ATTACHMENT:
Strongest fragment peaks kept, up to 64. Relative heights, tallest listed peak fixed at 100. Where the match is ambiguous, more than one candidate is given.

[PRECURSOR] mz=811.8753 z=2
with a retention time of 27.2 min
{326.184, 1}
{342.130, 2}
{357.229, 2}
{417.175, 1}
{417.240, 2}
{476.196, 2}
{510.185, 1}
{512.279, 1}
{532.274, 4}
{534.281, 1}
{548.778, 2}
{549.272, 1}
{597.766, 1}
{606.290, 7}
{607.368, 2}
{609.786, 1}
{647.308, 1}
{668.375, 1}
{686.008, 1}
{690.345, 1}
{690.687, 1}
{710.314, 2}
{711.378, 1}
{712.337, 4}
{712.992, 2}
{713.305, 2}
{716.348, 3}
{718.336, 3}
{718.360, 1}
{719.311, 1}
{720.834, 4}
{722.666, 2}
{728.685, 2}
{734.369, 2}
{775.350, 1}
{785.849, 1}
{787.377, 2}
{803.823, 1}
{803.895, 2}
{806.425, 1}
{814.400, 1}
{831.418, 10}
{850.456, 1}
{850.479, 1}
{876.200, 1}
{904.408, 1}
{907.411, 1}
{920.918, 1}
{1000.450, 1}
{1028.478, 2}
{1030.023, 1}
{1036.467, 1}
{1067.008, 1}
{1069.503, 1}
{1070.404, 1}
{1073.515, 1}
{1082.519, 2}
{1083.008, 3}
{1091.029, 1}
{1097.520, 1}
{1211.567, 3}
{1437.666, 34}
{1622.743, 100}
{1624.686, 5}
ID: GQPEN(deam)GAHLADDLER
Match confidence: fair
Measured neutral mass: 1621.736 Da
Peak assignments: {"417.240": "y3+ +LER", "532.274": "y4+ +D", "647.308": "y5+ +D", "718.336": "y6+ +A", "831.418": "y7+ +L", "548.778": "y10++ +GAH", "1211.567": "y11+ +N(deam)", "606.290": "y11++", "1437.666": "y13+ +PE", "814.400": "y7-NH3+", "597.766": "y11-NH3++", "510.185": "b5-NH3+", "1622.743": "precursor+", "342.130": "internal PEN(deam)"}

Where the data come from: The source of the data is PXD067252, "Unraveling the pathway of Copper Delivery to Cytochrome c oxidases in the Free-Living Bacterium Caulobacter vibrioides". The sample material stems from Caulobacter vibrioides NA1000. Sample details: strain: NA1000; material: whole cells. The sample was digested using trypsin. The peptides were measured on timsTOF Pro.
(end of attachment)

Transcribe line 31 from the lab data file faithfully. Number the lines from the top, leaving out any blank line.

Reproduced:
{718.336, 3}